Joseph would have added sprigs of rosemary to the stable’s straw, to protect infant Jesus from bugs
The purple of Advent and Lent is the color that bookends the life of Jesus. Both holy seasons are penitential, in preparation for the coming of the Christ: the Incarnation, Resurrection and Return. I like the continuity of a color that threads its symbolism through our religion. We know by altar linens and chasubles of priests what season we are in, and what prayers will be said. The purple of penitence and preparation, reds of sacrifice, whites of virtue and victory and the green of hope and freedom.
There is also symbolism in the plants used in our rituals; the most familiar are the fronds on Palm Sunday (burned to create the Ashes of Wednesday that mark the start of Lent) and evergreens throughout Advent and Christmas.
And then there’s the purple-flowering herb, rosemary. I’m on a personal mission to be sure this plant is every Catholic home and parish at Christmas!
Rosemary officinalis was a common and relatively large shrubby herb found throughout the Middle East during the time of Mary and Joseph. Why is it not mentioned in the Bible? It would be like writing about dish soap — something functional, necessary and completely irrelevant to The Story.
In those days, rosemary was a utilitarian herb used for maintaining a household. One if it’s many uses was to repel insects. It would be strewn on the interior floors, and especially incorporated into straw mattresses. Joseph, having been a bachelor for most of his life, would have known well about adding this herb in his own bedding.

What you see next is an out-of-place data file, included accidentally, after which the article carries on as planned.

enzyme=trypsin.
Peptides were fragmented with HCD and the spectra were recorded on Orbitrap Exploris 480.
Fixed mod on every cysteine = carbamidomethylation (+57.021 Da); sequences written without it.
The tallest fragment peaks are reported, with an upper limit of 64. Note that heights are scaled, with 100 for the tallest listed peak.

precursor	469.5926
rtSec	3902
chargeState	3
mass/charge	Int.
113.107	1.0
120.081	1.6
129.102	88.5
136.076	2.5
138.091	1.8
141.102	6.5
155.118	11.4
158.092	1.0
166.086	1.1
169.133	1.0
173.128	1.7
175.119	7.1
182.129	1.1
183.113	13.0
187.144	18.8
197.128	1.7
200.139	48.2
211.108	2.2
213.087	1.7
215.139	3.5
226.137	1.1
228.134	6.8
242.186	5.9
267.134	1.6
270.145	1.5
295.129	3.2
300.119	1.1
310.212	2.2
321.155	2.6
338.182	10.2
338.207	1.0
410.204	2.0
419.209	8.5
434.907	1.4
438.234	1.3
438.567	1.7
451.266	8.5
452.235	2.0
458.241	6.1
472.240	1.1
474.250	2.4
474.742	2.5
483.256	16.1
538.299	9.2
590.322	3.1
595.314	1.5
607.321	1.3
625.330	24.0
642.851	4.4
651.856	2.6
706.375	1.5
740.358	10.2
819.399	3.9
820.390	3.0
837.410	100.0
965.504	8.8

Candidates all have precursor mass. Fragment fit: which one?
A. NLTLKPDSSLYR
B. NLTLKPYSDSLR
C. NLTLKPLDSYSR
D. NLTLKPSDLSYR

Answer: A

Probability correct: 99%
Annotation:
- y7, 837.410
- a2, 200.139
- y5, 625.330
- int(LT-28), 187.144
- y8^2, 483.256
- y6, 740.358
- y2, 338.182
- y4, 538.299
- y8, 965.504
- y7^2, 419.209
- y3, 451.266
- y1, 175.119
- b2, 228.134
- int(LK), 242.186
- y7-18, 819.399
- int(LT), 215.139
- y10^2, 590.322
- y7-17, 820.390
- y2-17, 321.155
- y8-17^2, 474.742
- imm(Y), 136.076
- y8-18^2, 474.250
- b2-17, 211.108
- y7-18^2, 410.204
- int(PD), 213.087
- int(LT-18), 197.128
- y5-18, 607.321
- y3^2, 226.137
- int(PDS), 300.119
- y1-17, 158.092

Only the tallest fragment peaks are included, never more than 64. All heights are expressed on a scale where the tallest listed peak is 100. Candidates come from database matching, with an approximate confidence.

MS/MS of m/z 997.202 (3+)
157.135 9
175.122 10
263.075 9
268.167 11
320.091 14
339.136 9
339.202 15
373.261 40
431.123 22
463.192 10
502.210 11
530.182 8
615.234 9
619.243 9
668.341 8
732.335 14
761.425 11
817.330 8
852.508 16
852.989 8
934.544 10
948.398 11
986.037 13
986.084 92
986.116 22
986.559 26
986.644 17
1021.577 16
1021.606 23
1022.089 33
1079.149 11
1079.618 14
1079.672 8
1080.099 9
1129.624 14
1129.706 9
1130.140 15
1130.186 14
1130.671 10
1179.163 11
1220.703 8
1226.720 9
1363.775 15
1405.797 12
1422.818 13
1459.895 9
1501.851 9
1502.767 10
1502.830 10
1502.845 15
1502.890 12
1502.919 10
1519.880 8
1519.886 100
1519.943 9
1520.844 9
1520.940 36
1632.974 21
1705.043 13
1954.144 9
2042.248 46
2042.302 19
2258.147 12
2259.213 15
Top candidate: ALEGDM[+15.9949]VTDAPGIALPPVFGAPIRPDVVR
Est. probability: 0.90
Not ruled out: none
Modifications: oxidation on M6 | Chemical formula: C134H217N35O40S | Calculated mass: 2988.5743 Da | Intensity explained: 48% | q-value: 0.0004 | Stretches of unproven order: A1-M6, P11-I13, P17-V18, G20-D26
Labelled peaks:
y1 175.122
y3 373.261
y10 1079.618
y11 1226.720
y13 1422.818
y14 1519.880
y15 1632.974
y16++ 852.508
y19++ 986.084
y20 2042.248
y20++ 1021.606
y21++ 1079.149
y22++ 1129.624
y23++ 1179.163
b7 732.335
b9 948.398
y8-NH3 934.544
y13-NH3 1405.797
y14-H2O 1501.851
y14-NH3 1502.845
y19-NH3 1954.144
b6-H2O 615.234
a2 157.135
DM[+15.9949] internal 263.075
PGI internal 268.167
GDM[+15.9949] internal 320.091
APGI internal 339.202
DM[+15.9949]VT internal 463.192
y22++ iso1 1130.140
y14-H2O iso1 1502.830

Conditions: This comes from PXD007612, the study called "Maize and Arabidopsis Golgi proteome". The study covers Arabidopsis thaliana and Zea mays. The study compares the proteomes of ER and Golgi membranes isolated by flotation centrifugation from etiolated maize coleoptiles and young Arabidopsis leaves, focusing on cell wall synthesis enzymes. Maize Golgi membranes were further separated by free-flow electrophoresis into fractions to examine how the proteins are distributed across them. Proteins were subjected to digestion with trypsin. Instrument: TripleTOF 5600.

When it came time for Mary to give birth, Joseph probably busied himself by preparing a bed in the manger for the newborn. More than likely he only had to step a few feet outside the stable to find this bushy herb in Bethlehem. Snapping off a few tender and fragrant, oily springs, Joseph would have added them to the stable’s straw to protect the baby Jesus from bugs.
The Holy Family lived as any family would in that century, and the chore of laundering fell to the mother; in this story that was Mary. Here again rosemary was used. The freshly washed clothing was laid to dry on its branches. The heat of the sun against the clothing drew the oils into the cloth to freshen and again protect. Throughout Jesus’ life, from childhood and into his ministry, clean clothes carried this fragrance.
In the religious practices of Jews at that time, rosemary was strewn in the tombs of the departed. The holy women coming after the Sabbath to anoint Jesus’ body would have carried copious amounts of this herb with them, and in all likelihood thrown it aside when they discovered the risen Christ.
In the language of flowers this herb symbolizes remembrance. What a beautiful plant to have present in our homes during Christmas. It will help us call to mind the life of Jesus, and his Holy Mother Mary, from the Nativity to the empty tomb.
I hope you will include in your Christmas decorations a lovely rosemary plant; it enhances not just chicken, but our whole lives, even the life of the spirit!
Margaret Rose Realyis a Benedictine oblate and the author of The Catholic Gardener’s Spiritual Almanac. She blogs at Morning Rose Prayer Gardens.